OAKLAND (KDKA) — It was man versus machine during a viewing of the final “Jeopardy” battle between IBM super computer Watson and its flesh and blood rivals at the Rashid Auditorium on the CMU campus Wednesday night.
More importantly, these fellow students gathered to celebrate this historic moment with Professor Eric Nyberg and his team, graduate students Nico Schlaefer and Hideki Shima who worked with IBM on the development of Watson.READ MORE: Police: 7 People Hospitalized After Two-Vehicle Crash, 1 Child In Critical Condition
“Watson can now understand human language – that’s the big impact that it has,” Hideki Shima, PhD, of computer science, said.
Professor Nyberg says this Q&A technology goes beyond Watson’s newly-found game show fame.
“We’re already working on applying this to health care, providing information services for doctors and we’re excited because the ‘Jeopardy’ performance win or lose really proves that we’re ready for primetime and we’re here to stay,” Nyberg said.READ MORE: Indoor Mask Mandate Ends On West Virginia’s 158th Birthday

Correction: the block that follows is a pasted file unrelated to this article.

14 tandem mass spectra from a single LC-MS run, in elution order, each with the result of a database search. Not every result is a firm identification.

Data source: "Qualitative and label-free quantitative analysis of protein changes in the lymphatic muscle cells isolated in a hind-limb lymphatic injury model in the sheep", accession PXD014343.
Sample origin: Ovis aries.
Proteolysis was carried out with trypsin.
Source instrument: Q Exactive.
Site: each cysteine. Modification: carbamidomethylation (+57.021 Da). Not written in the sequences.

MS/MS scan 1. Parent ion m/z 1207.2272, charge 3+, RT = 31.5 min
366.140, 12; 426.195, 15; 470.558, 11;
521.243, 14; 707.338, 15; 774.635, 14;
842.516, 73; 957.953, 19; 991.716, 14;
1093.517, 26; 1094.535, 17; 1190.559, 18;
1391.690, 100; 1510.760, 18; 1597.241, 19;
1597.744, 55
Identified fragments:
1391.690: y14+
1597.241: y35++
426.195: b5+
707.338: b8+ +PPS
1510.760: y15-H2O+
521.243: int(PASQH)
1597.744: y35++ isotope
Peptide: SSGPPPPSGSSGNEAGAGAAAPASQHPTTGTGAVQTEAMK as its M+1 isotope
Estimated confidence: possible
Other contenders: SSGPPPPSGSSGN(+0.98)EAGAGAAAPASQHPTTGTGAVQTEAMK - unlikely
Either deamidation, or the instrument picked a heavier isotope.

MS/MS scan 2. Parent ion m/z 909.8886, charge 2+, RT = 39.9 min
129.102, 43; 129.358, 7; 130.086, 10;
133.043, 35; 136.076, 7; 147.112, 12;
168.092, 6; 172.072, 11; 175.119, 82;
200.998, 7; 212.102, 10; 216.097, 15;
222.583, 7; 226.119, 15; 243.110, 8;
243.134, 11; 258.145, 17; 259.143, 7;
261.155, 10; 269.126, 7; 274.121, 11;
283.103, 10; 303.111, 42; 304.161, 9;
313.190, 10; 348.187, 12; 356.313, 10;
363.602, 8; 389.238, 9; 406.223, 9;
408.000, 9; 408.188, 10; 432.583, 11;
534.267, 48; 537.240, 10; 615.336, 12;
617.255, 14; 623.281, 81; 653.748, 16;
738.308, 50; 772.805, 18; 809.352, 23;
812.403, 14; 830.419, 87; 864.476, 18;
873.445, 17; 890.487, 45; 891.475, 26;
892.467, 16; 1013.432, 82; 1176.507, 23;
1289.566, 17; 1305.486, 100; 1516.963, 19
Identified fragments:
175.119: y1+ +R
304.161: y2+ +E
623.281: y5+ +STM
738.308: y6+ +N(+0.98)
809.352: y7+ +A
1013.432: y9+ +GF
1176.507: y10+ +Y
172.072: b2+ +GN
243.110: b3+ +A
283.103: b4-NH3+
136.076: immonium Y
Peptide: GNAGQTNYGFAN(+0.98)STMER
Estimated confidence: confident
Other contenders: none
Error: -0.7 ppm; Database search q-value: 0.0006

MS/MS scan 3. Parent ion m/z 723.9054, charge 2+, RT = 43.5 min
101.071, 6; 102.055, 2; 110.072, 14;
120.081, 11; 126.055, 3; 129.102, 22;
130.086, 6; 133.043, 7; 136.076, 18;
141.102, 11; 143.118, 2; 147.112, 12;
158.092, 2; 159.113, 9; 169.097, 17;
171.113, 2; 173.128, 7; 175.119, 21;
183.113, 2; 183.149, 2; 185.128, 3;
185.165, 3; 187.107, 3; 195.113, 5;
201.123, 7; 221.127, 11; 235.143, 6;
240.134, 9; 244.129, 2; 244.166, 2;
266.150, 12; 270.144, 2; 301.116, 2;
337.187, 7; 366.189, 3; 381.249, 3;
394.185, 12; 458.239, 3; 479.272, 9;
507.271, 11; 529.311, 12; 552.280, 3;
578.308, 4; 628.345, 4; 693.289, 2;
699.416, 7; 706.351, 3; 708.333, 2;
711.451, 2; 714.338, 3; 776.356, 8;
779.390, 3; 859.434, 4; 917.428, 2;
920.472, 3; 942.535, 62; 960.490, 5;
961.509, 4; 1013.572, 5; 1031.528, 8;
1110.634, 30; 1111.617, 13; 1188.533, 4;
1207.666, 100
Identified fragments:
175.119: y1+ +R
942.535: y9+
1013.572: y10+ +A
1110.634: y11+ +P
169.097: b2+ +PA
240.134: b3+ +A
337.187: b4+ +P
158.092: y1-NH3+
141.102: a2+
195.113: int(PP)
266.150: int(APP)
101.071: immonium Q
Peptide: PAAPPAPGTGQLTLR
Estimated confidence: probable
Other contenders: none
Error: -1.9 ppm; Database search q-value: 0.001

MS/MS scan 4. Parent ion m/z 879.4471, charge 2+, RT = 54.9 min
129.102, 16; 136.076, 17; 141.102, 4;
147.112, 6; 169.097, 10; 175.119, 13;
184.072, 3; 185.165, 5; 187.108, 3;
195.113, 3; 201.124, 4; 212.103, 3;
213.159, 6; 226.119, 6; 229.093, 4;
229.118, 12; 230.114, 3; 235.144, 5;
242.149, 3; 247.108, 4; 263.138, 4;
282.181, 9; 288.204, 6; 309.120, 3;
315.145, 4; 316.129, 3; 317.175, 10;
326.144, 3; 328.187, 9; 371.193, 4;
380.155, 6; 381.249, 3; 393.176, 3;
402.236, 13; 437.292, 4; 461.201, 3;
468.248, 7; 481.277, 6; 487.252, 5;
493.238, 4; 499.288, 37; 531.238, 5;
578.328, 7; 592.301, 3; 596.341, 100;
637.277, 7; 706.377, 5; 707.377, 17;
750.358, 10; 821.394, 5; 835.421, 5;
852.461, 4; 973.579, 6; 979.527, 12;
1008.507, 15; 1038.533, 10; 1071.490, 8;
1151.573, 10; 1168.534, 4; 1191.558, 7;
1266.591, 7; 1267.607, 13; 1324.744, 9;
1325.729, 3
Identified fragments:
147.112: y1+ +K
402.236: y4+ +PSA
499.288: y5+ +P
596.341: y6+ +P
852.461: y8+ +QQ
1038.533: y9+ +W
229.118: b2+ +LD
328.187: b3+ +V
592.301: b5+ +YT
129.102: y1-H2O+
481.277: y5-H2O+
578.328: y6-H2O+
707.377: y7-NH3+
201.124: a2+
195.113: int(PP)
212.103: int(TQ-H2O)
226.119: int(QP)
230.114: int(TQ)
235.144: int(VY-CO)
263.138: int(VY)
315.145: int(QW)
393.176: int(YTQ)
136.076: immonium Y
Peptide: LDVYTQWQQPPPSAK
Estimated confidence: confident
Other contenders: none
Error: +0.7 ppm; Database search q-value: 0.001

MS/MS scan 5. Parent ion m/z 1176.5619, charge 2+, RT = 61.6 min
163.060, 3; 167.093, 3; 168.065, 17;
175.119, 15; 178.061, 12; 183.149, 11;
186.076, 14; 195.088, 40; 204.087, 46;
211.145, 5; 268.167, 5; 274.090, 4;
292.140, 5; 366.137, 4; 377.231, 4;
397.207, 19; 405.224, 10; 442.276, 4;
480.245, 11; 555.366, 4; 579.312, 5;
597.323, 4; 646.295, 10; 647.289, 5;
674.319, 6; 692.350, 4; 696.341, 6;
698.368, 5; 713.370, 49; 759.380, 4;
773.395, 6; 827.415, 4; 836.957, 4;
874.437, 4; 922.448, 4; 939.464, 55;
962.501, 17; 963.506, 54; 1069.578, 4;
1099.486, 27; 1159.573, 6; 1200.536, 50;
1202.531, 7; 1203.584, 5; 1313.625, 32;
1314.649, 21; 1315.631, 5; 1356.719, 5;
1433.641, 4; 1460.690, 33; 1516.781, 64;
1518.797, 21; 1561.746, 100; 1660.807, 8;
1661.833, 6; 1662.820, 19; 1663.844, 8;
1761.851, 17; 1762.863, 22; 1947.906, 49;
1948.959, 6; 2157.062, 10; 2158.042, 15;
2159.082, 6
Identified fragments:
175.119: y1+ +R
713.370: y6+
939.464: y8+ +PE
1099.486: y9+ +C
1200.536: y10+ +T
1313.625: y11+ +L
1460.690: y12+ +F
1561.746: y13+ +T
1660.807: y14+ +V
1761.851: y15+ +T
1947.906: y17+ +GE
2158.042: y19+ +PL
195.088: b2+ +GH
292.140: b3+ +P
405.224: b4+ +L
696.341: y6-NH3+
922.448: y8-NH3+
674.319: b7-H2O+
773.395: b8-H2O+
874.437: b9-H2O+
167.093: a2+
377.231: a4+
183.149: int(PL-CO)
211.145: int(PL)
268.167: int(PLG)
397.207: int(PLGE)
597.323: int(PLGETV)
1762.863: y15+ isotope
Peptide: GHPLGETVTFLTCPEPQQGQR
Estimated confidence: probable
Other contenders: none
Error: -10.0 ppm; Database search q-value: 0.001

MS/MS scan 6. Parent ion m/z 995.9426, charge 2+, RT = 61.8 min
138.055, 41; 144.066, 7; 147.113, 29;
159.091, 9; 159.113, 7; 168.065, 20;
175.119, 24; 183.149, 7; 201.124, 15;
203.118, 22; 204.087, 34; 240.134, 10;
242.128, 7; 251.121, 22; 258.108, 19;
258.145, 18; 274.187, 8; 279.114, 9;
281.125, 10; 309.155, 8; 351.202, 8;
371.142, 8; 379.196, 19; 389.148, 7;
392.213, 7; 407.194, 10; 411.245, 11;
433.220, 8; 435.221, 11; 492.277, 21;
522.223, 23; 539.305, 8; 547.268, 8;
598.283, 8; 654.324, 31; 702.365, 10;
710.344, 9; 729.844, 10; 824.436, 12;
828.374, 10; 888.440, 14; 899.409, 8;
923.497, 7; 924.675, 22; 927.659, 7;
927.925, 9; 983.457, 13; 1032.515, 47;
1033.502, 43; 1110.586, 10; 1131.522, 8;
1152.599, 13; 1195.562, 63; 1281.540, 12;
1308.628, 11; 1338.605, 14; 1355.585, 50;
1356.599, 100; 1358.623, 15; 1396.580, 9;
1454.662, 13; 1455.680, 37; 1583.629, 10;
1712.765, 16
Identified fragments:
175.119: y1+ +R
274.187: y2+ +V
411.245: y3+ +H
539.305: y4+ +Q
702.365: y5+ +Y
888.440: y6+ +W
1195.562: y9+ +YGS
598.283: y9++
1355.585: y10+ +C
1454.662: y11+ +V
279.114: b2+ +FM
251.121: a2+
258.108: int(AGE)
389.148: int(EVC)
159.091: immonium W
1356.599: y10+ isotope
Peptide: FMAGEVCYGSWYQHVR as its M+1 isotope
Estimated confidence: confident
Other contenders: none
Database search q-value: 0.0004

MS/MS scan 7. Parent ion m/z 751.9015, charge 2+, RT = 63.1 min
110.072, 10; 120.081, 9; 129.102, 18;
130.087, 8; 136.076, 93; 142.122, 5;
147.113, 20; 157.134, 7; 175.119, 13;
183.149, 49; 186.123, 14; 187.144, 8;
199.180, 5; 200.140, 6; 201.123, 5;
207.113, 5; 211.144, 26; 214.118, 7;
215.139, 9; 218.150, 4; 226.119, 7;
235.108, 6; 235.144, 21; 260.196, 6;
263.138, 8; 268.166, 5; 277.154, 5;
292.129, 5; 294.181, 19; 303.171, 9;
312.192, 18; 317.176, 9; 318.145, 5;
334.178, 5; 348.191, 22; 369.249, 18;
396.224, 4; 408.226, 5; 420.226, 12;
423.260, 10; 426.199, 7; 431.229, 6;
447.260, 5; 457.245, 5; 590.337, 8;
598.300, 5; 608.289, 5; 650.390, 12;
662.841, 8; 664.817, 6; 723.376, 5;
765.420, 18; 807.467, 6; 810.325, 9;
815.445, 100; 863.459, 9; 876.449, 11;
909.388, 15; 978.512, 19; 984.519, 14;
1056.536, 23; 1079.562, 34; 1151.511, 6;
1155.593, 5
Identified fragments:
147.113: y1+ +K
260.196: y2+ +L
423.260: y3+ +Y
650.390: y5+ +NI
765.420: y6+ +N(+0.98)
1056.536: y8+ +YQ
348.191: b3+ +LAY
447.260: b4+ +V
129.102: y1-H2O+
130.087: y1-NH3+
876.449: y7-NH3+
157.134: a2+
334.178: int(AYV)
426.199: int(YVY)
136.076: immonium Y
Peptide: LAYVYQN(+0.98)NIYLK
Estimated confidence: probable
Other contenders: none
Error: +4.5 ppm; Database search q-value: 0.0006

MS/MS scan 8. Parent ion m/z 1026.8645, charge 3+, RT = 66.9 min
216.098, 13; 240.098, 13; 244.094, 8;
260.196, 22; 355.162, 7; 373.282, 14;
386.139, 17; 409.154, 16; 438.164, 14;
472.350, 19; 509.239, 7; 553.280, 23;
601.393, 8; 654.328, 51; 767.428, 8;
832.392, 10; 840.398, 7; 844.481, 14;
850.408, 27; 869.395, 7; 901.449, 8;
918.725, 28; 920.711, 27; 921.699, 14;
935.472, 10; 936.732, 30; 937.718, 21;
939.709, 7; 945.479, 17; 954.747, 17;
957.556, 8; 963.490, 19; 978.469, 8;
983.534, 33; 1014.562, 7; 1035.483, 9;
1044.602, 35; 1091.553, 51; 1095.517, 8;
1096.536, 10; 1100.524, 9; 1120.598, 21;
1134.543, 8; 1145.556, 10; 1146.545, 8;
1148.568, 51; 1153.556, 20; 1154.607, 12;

Nico Schlaefer admits Watson may be smart, but not perfect.
“It would fail at the simplest everyday tasks,” he said. “When you watch this game show, the other contestants have an interesting conversation with the host Alex Trebek. I think this is something where Watson fails miserably.”
In the end, the computer reigned supreme! But fear not, this doesn’t mean the end of humanity is near.
“Watson’s not even smart enough to act on his own because he still has a few sort of crazy ideas about the world,” Nyberg said. “I don’t think we’re gonna give the launch codes to anybody that thinks grasshoppers eat Kosher for example.”MORE NEWS: Kohl's Plans To Close All Stores On Thanksgiving Day
The $1 million jackpot that Watson won will be split evenly among two charities – World Vision and the World Community Grid.